Bodenheimer said OPM will begin to accept applications from providers looking to offer plans in June, and will accept applications through the end of August.
“We need to both assess and decide which carriers should be approved to be a postal health benefits plan,” she said.
Next year, OPM will review plan proposals and negotiate those rates and benefits.
Bodenheimer said most FEHB providers, in an informal survey, expressed an interest in providing plans for the PSHB. Other providers, she added, said they were “tentative” about their plans until they saw the interim final rule from OPM.
“We are engaged in conversations [and] dialogue, and want to make sure that there is sufficient choice for every postal-eligible person to have a good amount of plans to choose from — even some of the smaller plans that they may currently be enrolled in,” Bodenheimer said.
OPM and USPS, as well as several supporting agencies, expect to spend more than $100 million to launch the PSHB, and an additional $75 million in fiscal 2024. Agencies expect to spend about $51 million each following year to administer the program.
OPM expects it will need 153 full-time employees to manage contract oversight, program operations, systems maintenance, customer service, policy support and general support.
The Postal Service Reform Act requires all future USPS annuitants and their eligible family members who are entitled to Medicare Part A must also enroll in Part B, unless an exception applies.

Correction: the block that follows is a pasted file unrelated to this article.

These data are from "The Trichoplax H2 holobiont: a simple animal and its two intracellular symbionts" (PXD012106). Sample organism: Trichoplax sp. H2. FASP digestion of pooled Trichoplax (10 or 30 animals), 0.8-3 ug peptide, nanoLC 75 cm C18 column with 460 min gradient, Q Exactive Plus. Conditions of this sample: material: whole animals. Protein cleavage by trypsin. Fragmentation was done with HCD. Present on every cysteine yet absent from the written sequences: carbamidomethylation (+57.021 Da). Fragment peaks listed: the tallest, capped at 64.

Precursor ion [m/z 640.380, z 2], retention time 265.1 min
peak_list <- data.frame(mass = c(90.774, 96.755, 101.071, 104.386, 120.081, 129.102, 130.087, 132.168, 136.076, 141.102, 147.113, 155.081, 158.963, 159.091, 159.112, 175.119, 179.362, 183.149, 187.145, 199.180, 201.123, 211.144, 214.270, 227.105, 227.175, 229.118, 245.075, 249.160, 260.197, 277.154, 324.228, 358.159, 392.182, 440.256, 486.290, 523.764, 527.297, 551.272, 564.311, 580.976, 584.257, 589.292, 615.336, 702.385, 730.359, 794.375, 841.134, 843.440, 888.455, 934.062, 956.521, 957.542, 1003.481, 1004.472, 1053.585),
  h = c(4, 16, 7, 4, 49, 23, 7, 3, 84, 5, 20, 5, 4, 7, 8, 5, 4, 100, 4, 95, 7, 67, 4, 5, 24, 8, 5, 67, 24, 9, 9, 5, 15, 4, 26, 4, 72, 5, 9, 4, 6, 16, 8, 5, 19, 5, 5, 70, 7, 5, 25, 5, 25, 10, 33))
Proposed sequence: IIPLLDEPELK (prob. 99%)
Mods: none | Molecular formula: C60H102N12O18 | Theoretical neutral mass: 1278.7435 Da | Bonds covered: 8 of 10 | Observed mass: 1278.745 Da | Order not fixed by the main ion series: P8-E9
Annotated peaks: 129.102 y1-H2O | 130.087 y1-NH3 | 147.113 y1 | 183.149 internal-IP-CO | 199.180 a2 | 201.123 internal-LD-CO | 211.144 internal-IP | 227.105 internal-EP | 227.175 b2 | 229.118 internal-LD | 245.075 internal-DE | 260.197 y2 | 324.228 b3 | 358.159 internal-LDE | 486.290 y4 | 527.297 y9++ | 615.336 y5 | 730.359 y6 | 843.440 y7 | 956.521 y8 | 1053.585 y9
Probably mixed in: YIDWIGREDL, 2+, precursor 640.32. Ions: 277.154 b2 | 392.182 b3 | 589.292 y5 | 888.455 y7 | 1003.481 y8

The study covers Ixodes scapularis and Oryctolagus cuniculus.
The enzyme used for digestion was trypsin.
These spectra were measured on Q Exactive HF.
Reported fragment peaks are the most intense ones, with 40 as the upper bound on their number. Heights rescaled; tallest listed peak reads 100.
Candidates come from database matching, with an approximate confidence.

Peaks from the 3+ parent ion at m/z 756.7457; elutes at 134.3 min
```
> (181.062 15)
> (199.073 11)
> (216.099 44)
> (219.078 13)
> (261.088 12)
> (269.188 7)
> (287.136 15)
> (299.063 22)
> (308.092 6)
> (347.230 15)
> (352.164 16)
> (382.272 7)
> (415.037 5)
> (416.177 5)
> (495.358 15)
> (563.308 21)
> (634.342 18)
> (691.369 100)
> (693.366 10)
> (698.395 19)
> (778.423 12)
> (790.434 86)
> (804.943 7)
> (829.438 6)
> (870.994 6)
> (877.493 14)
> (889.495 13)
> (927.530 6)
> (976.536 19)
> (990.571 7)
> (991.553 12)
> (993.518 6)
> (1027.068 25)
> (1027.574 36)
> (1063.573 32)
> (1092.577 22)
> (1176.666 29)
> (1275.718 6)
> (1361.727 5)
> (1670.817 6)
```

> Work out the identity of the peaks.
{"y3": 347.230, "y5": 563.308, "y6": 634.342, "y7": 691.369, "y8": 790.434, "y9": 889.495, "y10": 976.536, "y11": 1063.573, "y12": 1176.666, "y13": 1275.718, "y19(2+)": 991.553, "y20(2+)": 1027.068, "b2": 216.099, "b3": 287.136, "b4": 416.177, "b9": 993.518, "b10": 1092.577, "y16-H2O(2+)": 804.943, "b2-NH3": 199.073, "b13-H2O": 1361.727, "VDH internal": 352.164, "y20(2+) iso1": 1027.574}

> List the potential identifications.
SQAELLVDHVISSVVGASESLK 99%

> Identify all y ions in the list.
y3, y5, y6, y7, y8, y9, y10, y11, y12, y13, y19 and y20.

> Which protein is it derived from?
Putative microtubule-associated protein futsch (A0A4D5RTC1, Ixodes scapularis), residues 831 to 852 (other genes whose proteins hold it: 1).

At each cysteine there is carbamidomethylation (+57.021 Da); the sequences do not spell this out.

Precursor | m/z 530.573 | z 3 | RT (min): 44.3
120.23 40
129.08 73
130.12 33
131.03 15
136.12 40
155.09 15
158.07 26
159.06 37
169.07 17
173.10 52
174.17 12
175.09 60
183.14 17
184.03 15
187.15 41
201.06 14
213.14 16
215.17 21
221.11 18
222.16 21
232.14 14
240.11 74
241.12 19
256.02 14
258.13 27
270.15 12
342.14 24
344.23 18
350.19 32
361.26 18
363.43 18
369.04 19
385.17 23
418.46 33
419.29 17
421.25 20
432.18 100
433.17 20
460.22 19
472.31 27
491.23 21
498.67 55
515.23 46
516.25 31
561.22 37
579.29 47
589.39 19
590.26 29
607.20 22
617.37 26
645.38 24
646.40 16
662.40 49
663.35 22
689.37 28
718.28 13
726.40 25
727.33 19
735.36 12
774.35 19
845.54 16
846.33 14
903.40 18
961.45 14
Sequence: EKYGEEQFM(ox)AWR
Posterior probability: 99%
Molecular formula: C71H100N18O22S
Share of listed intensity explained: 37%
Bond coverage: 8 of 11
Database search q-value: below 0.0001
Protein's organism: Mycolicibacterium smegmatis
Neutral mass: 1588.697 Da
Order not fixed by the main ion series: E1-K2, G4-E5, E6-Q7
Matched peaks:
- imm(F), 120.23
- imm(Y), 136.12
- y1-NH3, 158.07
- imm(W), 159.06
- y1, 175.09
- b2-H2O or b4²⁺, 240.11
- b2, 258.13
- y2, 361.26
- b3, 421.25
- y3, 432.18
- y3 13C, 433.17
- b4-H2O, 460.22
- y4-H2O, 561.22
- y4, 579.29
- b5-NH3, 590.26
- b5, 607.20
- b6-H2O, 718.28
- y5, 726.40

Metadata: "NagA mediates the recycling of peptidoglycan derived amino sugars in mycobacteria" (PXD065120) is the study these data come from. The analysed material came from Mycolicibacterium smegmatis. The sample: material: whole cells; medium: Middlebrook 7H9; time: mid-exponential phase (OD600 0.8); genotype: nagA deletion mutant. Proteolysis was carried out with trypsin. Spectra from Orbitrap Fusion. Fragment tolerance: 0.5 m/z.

USPS annuitants enrolled in Medicare and enrolled in a PSHB plan that would have Medicare serve as their primary coverage and their PSHB plan as secondary coverage.
OPM estimates that in 2021, 75% of Postal Service annuitants aged 65 and over had enrolled in Medicare Part B.
While current USPS retirees aren’t required to enroll in Medicare Part B, OPM estimates approximately 100,000 USPS annuitants and their eligible family members will be eligible to enroll in Part B during the six-month Special Enrollment Period that will begin on April 1, 2024.
The Centers for Medicare and Medicaid Services will launch the six-month special enrollment period, which will allow USPS annuitants and their family members to enroll in Medicare Part B without a late enrollment penalty.
PSHB plans will offer the same enrollment types as FEHB plans, including self-only, self-plus one, and self and family coverage.
USPS is tasked with educating employees and retirees about the health care changes, but Bodenheimer said the agency is working with OPM to make sure messaging to enrollees is accurate and understandable.
If postal enrollees don’t make a change by the end of the 2024 Open Season, Bodenheimer said OPM will move them to the lowest-cost nationwide postal plan that doesn’t have a membership fee.
“We wanted people to have a choice as they make this transition, which quite frankly, will be difficult for many folks. Even during normal FEHB Open Season, people are often overwhelmed by the choices that they have, and maybe sometimes don’t make a change.”
Bodenheimer said this is consistent with what OPM does for FEHB enrollees in a plan that no longer participates in the program.
“Every year there may be an FEHB plan that decides not to participate anymore, and if an annuitant loses coverage, they can’t get it back,” she said. “So there has always been a process to make sure that they maintain an enrollment, even if they come in later or [at] the next Open Season and say ‘I want out of this plan.'”